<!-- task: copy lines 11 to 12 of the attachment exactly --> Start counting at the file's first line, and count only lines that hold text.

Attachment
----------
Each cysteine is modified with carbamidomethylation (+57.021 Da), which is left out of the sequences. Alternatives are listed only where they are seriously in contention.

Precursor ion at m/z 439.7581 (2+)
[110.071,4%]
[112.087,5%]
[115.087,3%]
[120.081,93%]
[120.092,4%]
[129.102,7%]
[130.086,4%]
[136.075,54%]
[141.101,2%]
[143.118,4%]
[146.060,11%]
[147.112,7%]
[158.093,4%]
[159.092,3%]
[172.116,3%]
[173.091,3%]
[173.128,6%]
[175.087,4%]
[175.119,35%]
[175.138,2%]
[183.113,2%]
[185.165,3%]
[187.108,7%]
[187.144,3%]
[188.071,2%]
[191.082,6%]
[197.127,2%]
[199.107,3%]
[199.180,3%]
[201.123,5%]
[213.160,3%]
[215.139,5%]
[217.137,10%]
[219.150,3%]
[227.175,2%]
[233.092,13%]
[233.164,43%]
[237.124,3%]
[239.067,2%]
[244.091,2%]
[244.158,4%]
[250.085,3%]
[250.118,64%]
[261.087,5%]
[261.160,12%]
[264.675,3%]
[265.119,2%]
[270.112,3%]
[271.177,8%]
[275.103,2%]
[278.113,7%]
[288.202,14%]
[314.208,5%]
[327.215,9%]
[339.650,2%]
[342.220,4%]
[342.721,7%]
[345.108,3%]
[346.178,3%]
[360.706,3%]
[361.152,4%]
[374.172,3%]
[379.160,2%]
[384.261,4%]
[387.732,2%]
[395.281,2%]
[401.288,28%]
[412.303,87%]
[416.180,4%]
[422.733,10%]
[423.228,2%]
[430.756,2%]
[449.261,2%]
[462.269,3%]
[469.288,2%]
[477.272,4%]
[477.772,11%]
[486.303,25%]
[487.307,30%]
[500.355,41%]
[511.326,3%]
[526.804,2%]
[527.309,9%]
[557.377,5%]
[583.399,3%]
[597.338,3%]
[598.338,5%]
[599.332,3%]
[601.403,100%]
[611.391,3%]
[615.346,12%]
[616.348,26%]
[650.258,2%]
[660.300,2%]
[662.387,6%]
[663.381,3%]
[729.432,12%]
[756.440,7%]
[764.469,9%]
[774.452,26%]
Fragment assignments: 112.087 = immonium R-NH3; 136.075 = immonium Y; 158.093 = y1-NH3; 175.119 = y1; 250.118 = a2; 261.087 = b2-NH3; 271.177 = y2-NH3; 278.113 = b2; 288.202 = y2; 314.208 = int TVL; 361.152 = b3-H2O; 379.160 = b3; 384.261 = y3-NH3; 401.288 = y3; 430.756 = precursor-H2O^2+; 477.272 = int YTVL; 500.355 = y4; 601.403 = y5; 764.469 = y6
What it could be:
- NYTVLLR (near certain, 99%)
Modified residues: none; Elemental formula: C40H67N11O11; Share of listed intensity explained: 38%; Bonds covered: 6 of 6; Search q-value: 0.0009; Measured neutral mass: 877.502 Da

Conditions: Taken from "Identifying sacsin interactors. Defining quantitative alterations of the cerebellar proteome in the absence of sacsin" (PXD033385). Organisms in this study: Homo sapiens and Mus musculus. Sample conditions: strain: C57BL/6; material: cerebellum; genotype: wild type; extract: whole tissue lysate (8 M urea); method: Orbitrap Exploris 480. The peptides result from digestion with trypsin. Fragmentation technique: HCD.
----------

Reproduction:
[141.101,2%]
[143.118,4%]